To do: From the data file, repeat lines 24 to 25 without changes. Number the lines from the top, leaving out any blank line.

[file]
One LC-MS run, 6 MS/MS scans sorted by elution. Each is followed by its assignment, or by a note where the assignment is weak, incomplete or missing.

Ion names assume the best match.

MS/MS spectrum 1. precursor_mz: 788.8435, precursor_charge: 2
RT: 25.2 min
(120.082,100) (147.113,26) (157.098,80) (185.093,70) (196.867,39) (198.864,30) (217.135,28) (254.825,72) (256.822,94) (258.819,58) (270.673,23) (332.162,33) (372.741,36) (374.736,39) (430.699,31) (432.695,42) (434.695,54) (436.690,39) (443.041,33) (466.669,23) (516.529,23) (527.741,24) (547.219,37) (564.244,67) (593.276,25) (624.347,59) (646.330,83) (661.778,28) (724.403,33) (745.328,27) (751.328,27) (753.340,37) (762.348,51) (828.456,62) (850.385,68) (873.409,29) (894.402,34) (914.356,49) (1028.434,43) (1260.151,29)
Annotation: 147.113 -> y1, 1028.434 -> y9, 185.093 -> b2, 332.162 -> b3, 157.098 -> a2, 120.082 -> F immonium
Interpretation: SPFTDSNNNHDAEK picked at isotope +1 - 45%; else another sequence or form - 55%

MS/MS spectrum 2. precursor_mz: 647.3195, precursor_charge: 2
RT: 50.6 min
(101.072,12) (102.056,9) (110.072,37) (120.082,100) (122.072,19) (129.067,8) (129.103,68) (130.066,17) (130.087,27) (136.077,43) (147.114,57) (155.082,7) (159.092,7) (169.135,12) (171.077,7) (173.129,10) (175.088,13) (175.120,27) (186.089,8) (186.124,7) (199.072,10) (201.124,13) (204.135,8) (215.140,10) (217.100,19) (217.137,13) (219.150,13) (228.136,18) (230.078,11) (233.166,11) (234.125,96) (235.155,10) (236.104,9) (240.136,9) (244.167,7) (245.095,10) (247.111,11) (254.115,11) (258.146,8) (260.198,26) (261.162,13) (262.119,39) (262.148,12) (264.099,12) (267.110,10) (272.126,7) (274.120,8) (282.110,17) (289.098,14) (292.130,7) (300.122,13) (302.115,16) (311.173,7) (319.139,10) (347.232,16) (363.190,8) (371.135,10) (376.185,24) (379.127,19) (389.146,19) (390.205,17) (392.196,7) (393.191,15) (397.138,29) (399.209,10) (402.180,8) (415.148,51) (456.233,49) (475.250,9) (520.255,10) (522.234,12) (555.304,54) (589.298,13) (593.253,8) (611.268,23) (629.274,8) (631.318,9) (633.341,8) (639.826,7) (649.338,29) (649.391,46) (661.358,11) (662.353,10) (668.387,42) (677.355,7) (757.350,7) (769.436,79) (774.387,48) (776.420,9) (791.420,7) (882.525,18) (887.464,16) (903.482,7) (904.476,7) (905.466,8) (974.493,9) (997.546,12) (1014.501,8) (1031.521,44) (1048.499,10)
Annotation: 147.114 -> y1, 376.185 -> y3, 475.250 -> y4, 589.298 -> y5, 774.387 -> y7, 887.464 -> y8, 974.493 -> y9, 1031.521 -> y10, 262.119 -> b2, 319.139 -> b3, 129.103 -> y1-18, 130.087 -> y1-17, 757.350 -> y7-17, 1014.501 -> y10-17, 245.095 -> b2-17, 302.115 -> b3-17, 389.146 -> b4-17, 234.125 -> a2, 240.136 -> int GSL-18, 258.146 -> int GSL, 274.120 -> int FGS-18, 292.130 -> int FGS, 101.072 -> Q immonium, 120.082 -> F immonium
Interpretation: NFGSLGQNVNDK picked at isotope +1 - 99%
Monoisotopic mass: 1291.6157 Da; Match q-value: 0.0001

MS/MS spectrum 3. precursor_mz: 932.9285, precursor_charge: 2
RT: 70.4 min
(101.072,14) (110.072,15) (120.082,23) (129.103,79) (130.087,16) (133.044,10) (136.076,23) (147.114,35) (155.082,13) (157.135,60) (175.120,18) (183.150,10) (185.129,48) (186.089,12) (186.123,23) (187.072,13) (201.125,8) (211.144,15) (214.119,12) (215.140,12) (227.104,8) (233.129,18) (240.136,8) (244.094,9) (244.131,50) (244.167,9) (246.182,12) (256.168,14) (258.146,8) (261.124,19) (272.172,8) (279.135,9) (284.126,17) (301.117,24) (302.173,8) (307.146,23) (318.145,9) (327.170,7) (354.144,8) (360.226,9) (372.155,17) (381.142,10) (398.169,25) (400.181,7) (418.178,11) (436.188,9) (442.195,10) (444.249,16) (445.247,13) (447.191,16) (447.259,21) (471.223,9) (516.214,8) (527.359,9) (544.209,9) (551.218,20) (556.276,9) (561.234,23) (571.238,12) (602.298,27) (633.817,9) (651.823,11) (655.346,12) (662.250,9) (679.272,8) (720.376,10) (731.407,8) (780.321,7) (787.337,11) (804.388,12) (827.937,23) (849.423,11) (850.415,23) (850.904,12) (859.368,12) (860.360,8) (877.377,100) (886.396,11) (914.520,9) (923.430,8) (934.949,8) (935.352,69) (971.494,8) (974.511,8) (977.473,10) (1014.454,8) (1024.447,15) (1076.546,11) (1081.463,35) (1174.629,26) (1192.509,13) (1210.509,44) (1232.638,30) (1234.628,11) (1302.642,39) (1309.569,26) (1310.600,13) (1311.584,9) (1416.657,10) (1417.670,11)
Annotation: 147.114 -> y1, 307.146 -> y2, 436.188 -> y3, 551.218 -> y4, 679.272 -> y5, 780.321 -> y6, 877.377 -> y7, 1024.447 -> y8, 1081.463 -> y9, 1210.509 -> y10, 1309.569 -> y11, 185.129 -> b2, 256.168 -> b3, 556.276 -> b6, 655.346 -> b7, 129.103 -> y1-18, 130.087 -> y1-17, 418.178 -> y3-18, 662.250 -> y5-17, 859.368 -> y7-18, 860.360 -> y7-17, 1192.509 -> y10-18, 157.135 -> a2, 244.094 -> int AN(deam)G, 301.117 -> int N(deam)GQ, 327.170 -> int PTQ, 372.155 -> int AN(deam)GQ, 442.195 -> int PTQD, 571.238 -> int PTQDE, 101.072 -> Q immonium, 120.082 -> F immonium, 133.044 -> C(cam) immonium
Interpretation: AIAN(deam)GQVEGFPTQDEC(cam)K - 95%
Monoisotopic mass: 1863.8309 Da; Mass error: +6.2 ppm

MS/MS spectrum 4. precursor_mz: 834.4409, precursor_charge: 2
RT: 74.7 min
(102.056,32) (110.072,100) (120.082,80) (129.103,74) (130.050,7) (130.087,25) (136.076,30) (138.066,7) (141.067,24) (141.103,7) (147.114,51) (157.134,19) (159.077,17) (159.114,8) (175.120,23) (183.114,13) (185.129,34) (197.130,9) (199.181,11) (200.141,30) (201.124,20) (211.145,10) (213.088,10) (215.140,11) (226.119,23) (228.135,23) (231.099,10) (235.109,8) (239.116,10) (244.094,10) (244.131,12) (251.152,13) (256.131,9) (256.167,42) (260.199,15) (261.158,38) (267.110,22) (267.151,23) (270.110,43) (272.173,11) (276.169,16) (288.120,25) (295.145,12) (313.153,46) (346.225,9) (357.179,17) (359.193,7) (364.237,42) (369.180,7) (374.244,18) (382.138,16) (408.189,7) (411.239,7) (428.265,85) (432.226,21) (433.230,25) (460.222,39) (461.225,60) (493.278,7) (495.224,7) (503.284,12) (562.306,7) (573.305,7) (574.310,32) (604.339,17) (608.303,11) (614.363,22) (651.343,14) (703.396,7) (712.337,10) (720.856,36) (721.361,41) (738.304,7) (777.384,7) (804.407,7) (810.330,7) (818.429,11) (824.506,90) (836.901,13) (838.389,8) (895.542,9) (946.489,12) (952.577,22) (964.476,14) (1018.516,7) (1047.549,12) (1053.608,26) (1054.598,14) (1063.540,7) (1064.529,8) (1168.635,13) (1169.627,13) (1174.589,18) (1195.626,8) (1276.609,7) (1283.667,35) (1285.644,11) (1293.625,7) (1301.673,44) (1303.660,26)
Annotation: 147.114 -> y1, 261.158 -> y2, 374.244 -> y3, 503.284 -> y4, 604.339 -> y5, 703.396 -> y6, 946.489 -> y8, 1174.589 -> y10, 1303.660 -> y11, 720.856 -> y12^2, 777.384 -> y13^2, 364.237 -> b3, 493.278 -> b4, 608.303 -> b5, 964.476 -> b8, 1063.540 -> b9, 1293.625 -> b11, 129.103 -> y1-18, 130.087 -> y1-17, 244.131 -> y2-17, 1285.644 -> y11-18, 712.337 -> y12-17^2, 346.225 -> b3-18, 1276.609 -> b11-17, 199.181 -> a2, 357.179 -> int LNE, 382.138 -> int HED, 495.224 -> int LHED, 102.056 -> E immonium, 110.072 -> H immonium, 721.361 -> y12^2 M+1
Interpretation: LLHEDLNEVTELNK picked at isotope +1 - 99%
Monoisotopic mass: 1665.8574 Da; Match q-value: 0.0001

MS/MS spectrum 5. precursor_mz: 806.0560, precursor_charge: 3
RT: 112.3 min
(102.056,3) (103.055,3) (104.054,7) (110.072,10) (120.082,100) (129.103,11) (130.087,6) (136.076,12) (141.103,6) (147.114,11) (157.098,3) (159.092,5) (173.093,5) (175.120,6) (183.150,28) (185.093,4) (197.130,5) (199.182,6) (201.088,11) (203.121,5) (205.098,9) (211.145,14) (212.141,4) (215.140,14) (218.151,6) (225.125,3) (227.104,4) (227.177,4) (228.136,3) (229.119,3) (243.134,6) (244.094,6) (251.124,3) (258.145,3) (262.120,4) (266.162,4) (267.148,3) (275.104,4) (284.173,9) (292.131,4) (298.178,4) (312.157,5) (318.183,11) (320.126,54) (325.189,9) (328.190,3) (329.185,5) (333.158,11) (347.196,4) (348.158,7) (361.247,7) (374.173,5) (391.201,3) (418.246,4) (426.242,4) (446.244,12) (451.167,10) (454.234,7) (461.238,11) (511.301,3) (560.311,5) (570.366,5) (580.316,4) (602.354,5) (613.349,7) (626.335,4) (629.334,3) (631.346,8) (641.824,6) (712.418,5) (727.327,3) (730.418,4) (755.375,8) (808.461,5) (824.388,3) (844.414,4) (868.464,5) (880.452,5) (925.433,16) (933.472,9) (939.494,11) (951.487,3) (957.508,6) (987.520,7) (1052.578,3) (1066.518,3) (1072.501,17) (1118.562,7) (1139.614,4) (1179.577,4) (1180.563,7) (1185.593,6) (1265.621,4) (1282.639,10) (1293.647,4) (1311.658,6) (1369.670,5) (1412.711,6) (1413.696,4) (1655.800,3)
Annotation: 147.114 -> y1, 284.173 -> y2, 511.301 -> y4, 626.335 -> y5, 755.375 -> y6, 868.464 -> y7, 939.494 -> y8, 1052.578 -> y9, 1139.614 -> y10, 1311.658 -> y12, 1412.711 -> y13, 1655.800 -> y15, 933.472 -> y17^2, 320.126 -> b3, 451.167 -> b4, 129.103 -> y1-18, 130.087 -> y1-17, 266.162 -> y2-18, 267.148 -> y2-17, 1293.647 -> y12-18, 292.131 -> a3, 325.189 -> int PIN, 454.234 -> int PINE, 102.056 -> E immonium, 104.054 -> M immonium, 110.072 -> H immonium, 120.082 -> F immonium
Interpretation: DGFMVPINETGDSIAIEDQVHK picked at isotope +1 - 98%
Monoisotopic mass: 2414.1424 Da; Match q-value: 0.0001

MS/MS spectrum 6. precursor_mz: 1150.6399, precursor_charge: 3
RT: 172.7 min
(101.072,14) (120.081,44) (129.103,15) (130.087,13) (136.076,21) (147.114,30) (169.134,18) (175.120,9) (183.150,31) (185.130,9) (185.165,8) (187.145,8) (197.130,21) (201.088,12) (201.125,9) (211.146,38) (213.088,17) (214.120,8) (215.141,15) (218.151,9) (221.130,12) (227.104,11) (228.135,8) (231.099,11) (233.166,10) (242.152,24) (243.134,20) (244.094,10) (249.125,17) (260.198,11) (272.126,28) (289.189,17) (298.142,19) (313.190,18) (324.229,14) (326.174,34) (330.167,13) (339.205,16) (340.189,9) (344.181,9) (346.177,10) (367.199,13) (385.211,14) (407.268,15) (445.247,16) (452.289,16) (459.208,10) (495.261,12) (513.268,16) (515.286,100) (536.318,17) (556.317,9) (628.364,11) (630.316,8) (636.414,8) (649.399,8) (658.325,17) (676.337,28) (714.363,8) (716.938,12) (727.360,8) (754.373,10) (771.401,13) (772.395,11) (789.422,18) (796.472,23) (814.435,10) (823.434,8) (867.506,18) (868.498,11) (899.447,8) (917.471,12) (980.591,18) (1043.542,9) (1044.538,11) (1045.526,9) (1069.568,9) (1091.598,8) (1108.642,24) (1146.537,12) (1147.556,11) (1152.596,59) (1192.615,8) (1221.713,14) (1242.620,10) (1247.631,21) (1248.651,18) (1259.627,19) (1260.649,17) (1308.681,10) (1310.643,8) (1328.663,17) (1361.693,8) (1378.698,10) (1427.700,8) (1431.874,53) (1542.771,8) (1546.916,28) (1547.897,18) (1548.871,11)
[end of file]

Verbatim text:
Interpretation: LLHEDLNEVTELNK picked at isotope +1 - 99%
Monoisotopic mass: 1665.8574 Da; Match q-value: 0.0001